All Annie knows about her real father is that he died in the Great War, and as the years pass she is haunted by the pain of losing him. Her downtrodden mother won’t tell her more and Annie’s attempts to uncover the truth threaten to destroy her family. Distraught, she runs away to Covent Garden, but can she survive on her own and find the love which has eluded her so far?

From the grimy streets of Acton and Notting Hill to the bright lights of the West End, All My Mother’s Secrets is a powerful, uplifting story of a young woman’s struggle to come to terms with her family’s tragic past.

Family Secrets

A Guest Post by Beezy Marsh

I grew up in a house full of secrets, where conversations would end suddenly as I walked into the room and grown-ups would change the subject to things deemed more suitable for young ears.

Children know when adults are hiding things, even if they are too young to understand the complexities of relationships, so I developed a thirst for the “truth” of the matter.

That led me to my first career, as a national newspaper journalist, but I always had it in the back of my mind, that there was a story to be told about my own family’s secrets.

My earliest years were spent in the care of my maternal grandmother, Annie, who lived with her half-sister, my Great Aunt Elsie. They would tell me about the old days back in London, showing me pictures of my great gran Emma Chick and even my great-great gran, who worked as laundresses in the slums of Notting Hill and Acton, which was known as Soapsud Island, at the turn of the last century and the years between two world wars.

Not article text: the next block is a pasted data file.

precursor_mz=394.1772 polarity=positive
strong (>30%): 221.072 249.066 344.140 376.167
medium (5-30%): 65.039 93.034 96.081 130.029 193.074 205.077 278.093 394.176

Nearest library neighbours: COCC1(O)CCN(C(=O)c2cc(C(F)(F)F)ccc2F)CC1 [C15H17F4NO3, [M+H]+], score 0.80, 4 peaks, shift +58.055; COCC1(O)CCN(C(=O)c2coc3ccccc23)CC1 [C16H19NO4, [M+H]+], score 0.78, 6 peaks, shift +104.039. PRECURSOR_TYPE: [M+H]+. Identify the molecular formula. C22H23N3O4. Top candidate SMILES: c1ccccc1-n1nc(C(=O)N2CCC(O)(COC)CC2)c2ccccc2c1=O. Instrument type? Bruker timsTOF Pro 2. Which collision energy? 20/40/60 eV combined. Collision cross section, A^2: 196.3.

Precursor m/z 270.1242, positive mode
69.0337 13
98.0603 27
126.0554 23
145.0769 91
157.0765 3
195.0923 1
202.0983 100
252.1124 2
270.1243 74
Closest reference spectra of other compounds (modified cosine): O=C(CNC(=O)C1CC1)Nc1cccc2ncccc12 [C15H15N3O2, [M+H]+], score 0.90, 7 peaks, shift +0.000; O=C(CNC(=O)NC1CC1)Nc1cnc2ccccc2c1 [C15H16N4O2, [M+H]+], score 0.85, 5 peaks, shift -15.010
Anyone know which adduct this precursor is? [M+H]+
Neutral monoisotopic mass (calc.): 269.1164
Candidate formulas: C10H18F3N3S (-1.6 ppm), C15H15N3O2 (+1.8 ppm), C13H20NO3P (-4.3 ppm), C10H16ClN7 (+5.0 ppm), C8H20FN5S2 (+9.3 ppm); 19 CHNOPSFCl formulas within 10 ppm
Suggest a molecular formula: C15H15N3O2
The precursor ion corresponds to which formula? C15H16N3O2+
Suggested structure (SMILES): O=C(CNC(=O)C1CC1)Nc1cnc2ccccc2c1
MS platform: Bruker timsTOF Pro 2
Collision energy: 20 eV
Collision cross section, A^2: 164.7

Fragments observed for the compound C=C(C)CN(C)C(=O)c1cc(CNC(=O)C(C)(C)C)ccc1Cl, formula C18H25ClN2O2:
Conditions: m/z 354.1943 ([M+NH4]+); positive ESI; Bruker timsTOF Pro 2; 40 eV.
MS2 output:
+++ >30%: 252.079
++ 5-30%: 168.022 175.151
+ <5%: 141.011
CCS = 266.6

Researching All My Mother’s Secrets, I was horrified to learn about the squalor the laundresses worked in. Diseases such as TB and scarlet fever were a rife, hours were long for little pay and the conditions were squalid and dangerous, with floors awash with filthy water and scalds from searing hot irons just a part of everyday life. And the worst thing was, some of the laundry maids were just children – as young as 12; and that had included my Nan.

As I grew up, certain things were Just Not Talked About – such as what happened to my Nan’s father, Henry Austin, who she had been told, had “gone away to the First World War and never came back.”

I also learned that there had been a Great Uncle George, my gran’s brother, born in 1915, who died young, of tuberculosis. Great Aunty Elsie’s dad was a laundry hand, who Emma Chick had married as the First World War was drawing to a close but no-one spoke much about him either, other than to say he was a bit of a bad tempered bloke at times.

My Nan died when I was 12 and that sparked my mother’s interest in family history. This was in the 1980s, before the internet, and through her, I learned how to research births, marriages and deaths, on microfilm and from dusty old registers held in libraries and at the National Archives in Kew.